None are particularly appealing. If we lived in an ideal world we would have MajorBloodnok’s system of study whatever, whomever you are and wherever you want, but we do not live in an ideal world, we live in a world of compromise.

  12. JPJ2

    A couple of points on philosophy:

    Very few actually take philosophy as a major part of their degree.

    Those few who do, have been proven to achieve very high employment levels as they have been taught how to think logically and can fit into and adapt to many different careers. That is the reality.

  13. Munguin

    Labour getting into bed with the Tories is nothing new it happened in 2007 in East Dunbartonshire. A look at the 2007 and 2012 results there suggests that it is the Tories that ought to worry about being in with Labour and not Labour. Last time the SNP got 8 councillors to Labours 6 and the Tories 5 with the Lib Dems on 3. This time the SNP still has 8, but Labour also has 8 the Tories now have 2 and the Lib Dems 3. The Tories support has dwindled quicker than even the Lib Dems and they lost 2 seats to Labour and one to an independent. Meaning that this time round Labour need not only the Tories but also the Lib Dems to run things.
    In terms of vote share the SNP was 18.2% in 2007 rising to 25.4% in 2012; Labour was 25.9/28.3; Tories 21.5/15.4; Lib Dem 17.9/14.9. The SNP has overtaken the Tories in terms of share of the vote and has a much bigger rise than Labour. The Lib Dem melt down does not seem to be so pronounced here and the party given the bigger kicking of the two coalition partners was the Tories, indeed all said and done it’s a good result for the Lib Dems as they held onto all their seats and got back into power.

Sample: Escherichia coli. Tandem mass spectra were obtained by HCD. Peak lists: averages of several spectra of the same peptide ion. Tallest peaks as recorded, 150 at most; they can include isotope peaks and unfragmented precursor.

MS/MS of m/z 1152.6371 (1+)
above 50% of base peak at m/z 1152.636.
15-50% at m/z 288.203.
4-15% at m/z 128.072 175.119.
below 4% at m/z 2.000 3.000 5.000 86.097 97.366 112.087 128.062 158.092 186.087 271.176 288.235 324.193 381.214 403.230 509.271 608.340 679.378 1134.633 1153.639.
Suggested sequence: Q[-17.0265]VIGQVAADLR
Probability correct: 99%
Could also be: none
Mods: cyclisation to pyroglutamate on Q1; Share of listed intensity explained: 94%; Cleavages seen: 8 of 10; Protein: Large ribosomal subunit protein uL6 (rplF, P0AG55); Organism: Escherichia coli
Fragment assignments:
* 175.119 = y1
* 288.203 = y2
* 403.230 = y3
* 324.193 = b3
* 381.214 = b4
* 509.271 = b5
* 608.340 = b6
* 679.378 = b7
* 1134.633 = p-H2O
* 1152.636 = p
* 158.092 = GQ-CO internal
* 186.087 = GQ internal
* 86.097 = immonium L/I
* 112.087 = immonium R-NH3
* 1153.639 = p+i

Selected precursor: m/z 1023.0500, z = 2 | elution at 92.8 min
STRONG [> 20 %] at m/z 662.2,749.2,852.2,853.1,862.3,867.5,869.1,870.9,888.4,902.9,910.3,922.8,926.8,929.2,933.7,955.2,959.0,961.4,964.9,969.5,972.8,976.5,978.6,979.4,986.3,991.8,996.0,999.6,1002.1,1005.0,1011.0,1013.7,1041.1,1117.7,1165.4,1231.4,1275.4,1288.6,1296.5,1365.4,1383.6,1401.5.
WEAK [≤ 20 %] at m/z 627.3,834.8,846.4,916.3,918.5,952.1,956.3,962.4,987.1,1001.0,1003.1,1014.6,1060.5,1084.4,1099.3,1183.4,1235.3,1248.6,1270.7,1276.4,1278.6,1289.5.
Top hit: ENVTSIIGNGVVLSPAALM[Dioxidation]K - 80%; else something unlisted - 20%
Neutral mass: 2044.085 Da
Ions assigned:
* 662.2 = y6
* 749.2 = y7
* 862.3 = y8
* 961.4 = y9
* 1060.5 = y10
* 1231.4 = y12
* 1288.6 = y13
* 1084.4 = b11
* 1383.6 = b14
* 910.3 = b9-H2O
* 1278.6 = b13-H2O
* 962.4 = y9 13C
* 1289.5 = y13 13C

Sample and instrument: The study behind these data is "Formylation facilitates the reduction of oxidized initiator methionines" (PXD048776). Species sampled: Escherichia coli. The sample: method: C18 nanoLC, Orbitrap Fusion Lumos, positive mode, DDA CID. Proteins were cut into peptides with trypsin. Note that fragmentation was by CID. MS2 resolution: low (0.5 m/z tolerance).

14. myk

    Yes, I agree that education should be publicly funded, but precisely because it is a public good and not necessarily something that has quantifiable benefits in the narrow economic sense. If the benefits of a particular course are quantifiable it is those courses that would be better suited to control via supply-side filtering on ability, funding etc. and it would be on the basis of those benefits that I’d argue for contributions from industry.

    Terms like ‘investment’, ‘product’, ‘added value’ all come from business, and whilst they are appropriate for running a business efficiently I’m wary of any assumption that this sort of logic is universally appropriate. MajorBloodnok is on to something when he says this utilitarian conception is so ingrained; it can almost seem like a natural law like gravity, and I suppose that is what I was responding to.